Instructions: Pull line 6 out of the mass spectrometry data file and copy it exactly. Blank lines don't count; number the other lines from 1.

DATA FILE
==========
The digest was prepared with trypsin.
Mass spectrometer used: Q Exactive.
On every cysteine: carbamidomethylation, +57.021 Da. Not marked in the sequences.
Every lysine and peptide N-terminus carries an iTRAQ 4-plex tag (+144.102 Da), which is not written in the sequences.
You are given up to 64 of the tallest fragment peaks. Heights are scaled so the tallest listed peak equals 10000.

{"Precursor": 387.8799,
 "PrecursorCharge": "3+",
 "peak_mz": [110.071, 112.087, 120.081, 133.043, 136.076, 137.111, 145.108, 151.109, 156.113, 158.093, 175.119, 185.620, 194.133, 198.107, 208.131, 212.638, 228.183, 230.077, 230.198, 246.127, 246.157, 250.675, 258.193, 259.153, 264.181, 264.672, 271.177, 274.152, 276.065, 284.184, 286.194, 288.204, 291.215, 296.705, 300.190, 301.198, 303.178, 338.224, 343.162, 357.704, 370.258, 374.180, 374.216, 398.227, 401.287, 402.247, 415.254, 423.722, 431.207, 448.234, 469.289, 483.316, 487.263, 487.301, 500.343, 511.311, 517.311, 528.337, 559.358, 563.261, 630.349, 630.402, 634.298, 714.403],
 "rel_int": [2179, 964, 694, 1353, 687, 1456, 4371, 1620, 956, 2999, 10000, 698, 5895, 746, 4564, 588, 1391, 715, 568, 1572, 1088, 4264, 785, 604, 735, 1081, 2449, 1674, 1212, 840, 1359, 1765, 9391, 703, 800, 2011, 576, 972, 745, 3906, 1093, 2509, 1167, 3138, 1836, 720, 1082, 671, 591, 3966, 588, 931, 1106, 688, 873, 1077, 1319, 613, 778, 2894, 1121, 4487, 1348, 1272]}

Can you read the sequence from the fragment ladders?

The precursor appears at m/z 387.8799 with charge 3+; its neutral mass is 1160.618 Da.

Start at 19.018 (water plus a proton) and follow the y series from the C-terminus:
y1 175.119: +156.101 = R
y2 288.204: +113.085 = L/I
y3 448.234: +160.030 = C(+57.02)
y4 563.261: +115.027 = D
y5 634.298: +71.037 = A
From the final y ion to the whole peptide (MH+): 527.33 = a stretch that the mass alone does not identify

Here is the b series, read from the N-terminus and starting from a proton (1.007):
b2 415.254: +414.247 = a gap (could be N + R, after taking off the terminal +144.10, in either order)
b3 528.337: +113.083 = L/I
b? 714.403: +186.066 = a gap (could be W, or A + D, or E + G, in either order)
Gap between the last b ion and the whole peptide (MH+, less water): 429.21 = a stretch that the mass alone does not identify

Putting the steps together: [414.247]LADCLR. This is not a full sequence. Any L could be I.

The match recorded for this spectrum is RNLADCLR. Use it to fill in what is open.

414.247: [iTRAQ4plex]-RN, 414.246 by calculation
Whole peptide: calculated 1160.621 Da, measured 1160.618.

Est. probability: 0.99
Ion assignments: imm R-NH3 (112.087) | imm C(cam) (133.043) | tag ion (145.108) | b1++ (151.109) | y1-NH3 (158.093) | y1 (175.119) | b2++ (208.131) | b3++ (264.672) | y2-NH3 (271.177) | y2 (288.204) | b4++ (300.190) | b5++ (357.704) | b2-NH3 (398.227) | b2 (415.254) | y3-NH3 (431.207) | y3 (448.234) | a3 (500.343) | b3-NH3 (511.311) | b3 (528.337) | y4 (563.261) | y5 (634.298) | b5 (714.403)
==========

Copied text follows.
{"Precursor": 387.8799,